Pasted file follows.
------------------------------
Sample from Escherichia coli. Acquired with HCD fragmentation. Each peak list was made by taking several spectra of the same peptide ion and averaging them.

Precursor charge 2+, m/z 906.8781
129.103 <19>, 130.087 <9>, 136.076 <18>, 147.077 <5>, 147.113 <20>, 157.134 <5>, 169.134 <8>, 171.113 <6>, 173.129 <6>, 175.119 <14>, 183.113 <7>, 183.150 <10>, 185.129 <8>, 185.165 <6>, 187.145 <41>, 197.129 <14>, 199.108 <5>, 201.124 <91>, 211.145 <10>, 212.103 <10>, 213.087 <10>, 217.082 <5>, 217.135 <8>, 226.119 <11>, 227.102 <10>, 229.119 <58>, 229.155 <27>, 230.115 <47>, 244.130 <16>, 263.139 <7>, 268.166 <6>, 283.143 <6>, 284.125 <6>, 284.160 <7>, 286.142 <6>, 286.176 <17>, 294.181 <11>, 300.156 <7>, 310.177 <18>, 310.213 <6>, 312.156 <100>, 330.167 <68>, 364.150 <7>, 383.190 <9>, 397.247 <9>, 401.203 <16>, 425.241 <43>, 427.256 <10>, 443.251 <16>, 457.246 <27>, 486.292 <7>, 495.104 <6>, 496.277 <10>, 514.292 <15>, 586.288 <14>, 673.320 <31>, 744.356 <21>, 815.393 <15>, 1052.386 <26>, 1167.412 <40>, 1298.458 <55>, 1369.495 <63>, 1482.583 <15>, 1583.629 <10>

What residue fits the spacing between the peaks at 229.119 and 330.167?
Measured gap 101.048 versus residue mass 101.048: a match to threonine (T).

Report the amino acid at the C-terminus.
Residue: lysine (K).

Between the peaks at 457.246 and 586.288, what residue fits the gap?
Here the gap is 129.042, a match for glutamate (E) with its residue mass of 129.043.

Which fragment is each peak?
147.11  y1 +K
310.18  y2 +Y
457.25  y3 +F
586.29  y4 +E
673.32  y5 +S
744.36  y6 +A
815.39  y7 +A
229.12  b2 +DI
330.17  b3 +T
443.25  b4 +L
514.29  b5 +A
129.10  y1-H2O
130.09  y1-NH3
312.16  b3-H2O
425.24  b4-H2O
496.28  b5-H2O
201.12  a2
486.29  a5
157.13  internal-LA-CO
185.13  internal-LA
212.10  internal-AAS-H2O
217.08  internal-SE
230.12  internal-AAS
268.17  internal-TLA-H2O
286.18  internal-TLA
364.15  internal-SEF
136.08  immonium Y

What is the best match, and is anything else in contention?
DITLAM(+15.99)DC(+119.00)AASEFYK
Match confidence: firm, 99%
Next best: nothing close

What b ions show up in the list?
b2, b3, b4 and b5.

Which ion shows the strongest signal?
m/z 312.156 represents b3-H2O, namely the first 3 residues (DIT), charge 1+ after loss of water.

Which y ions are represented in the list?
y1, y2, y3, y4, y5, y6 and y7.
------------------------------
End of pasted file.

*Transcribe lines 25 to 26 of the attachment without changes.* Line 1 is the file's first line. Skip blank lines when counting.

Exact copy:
425.24  b4-H2O
496.28  b5-H2O